As it expands its electric offerings, Kia has made a purposeful decision: It will elevate the role of design and designers.
“It is really an organization that really understands the importance of design,” said Karim Habib, the carmaker’s global head of design, as we sit in a balcony in Seoul, overlooking the brand’s latest battery-powered vehicle, the EV9. “Where design thinking and design are becoming more of a real strategy to define not just how things look, but what products do you build.”
The newfound prominence shows in this offering. SUVs certainly dominate the global automotive landscape, but when the EV9 goes on sale later this year, Kia will be among the first to market with a fully electric SUV with an actually usable third row. And the brand has made the most of the opportunity, creating a design that, while not quite as outrageous as the concept it showed in 2021 (it lacks the rear-hinged back doors and cameras-for-side-mirrors) is a stunning derivate of its show-car version. In fact, its sharply-creased and box-flared fenders, sneering grille-less cyborgian front, and ski jump rear pillar treatment give it more of a familial resemblance to Hyundai’s Ioniq 5 than to Kia’s own EV6.
We’re not complaining. The EV9 is a stunner, with the kind of bold bossy presence usually reserved for vehicles that cost twice or three times as much, including icons like the Mercedes-Benz G-Wagen or Range Rover. It’s positively chiseled, as if the popular Telluride three-row SUV, already a truck, went in for cool-sculpting, and then worked out with Tom Cruise’s trainer. It’s audacious without being threatening like the GMC Hummer SUV or (gasp) the heinous Cybertruck, a compelling result of Kia’s iterative process, which is intended not to but to improve.
“I work every day with engineers and product people, and they are always trying to make a better product. To be proud of the products that they make, “And I think that heritage is really nice because it drives us to get to things that are bold.”
This pluck continues inside, where quality materials like leather, knurled and perforated metal, nubbly recycled fabrics, and even an odd jade-like faux stone trim dominate. The latter is a new background for the company’s haptic buttons, a real upgrade from the current “piano black” otherwise known as “shiny black plastic.” Thoughtful touches, cubbies, and bins abound, and we can only hope that regulation will allow us to receive the swiveling second-row captain’s chairs that both afford easy access for loading in kids (and their giant seats), and swing around fully to create a booth-like rear compartment.
The interior space is rather vast, especially compared to ICE-powered vehicles with a similar exterior size, the result of Kia’s strategy of creating exclusive underpinnings for their EVs, instead of converting them from gas-powered vehicles like the forthcoming electrified versions of the Range Rover and G-Wagen.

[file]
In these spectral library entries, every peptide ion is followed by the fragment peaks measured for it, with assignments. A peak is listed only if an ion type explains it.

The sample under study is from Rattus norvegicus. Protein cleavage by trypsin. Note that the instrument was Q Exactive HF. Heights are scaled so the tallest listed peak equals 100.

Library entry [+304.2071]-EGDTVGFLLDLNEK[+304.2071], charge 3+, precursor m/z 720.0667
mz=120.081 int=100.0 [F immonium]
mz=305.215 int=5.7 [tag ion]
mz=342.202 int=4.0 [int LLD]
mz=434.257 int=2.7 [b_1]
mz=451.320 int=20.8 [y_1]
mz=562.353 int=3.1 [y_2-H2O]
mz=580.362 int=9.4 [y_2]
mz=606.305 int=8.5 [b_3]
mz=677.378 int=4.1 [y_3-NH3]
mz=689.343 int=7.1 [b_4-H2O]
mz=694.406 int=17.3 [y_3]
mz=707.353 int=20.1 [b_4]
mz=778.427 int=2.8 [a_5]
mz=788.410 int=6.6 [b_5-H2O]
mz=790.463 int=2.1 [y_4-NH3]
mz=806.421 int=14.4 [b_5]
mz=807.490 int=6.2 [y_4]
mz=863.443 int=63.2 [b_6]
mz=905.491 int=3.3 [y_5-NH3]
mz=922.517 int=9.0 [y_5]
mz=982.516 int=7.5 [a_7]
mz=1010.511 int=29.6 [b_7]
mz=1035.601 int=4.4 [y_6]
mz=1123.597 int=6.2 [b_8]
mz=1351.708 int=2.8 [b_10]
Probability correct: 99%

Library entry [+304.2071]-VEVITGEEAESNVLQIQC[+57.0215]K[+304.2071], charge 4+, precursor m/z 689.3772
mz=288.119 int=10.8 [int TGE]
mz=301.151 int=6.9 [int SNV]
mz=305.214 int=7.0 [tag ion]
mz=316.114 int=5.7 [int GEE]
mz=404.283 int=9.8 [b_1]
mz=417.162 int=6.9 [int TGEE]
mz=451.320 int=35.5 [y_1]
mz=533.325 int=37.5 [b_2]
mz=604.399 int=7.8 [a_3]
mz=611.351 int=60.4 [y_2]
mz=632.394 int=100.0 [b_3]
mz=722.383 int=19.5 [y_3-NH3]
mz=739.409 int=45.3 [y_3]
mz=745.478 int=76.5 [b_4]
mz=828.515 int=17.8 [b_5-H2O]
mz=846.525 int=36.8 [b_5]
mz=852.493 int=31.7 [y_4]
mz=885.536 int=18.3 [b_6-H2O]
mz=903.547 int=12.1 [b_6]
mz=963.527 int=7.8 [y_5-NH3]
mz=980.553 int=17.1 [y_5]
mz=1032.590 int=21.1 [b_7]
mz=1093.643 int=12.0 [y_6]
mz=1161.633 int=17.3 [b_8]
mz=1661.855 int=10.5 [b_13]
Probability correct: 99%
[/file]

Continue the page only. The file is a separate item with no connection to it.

“We as a group and as a company, we decided to go to dedicated platforms for EVs because it gives you an opportunity to play with space in a totally different way. So even though the dimensions of this will be like a midsize SUV, the interior space is like a big, full-size truck,” said Artur Martins, Kia’s global chief officer. “You can use the flat floor. You can have a shorter engine compartment because there’s no engine. You can play with the and proportion in the front and rear so it’s shorter. And that long wheelbase allows us to take advantage of that space. Whereas if we would decide to grab Telluride, take the engine away, and to electrify Telluride, we would be much more limited in what we could do with space.”
This isn’t exactly territory. But the early and strongly-designed entries into the electric vehicle realm have also allowed it the opportunity to take advantage of current EV paradigms, where a combination of multiple new marques, stylistic experimentation, and a disambiguation of price, performance, and features have resulted from the growing availability of potent battery power.
“I think that there’s a principle behind it,” said Martins. “That is, before Tesla, there was operating in the heads of consumers that you would have to be producing cars for more than one or two decades to be able to have a good quality product. Tesla has that in the heads of consumers nowadays. You can have two years building cars.”
All of this, combined with a growing agnosticism, has given Kia a boost – especially as mainstream customers make a move into their first electric vehicle.
“Kia (now) comes to top of mind and gets added to the consideration set, where in the past, we will not be in that list,” said Martins. “So that’s where the opportunity lies for us. And, products like the EV6 and EV9 are really helping us reshape the brand for the future.”
Habib echoes this sentiment from a design standpoint.
“The shift to EVs has allowed us to even think of ourselves in a different way. Because there’s no, let’s say, inferiority complex of not having the big 12 cylinders, and this equating. It’s not there anymore,” he said. “That allows us to see things in a very different way, a more confident way, a more capable way of trying to be on the leading edge of EVs.”
If this is Kia just getting started in this space – and it has plans for many more electric vehicles in the near future – we are to see what it tries next.